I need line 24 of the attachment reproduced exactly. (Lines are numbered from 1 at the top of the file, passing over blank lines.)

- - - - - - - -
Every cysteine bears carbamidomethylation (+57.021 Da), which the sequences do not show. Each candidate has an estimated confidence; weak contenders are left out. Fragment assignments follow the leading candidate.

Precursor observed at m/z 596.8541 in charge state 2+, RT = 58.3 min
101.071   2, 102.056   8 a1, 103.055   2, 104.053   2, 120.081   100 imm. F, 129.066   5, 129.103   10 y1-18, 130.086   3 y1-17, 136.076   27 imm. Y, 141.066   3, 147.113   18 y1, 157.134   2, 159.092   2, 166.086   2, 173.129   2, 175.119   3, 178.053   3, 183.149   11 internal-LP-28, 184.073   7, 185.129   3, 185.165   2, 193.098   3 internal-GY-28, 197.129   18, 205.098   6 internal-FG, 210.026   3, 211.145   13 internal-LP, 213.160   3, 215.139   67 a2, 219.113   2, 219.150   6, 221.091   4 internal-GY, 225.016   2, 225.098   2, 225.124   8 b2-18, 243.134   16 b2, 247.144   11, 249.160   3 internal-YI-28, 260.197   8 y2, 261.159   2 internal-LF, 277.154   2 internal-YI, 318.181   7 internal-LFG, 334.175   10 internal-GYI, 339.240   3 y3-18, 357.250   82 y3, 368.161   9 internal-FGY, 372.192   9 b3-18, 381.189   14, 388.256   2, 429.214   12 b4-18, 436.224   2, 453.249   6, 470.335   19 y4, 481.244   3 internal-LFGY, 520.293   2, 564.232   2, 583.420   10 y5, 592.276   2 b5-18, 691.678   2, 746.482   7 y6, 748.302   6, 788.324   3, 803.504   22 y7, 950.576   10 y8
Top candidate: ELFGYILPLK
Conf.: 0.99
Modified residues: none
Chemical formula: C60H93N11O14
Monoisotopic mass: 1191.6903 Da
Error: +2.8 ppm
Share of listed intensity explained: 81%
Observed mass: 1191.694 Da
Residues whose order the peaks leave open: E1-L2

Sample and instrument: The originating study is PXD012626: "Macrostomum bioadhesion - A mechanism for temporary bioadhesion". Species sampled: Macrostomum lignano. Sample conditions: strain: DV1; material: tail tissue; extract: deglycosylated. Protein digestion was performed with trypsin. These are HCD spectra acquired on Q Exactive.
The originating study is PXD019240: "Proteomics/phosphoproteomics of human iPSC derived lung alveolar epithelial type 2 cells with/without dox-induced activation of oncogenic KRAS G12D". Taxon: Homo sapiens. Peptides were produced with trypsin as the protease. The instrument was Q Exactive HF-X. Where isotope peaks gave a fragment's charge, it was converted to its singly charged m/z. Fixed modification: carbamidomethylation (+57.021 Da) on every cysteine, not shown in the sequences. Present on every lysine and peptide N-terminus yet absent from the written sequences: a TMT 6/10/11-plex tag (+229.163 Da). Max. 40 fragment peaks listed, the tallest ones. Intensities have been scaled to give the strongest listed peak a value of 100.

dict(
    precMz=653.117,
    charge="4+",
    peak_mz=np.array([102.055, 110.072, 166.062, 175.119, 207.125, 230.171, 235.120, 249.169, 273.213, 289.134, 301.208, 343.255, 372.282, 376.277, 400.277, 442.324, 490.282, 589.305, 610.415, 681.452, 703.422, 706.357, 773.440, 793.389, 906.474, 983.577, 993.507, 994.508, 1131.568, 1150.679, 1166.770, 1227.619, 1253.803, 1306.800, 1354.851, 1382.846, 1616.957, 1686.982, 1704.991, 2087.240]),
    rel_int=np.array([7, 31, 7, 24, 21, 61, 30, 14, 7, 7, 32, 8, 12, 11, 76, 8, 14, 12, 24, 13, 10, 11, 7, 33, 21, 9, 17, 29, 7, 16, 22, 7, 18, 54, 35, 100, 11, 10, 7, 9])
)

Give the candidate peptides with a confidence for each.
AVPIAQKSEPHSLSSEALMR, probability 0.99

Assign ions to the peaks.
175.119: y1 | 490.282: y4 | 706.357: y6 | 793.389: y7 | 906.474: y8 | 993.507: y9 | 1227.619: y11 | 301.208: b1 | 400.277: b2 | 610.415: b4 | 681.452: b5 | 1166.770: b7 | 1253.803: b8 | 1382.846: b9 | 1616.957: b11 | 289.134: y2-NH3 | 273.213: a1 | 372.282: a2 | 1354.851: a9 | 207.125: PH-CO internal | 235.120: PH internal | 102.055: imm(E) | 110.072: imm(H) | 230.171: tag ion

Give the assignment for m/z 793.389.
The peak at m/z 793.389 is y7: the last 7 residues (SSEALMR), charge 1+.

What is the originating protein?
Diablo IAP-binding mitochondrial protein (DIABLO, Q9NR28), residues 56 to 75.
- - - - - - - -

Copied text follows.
175.119: y1 | 490.282: y4 | 706.357: y6 | 793.389: y7 | 906.474: y8 | 993.507: y9 | 1227.619: y11 | 301.208: b1 | 400.277: b2 | 610.415: b4 | 681.452: b5 | 1166.770: b7 | 1253.803: b8 | 1382.846: b9 | 1616.957: b11 | 289.134: y2-NH3 | 273.213: a1 | 372.282: a2 | 1354.851: a9 | 207.125: PH-CO internal | 235.120: PH internal | 102.055: imm(E) | 110.072: imm(H) | 230.171: tag ion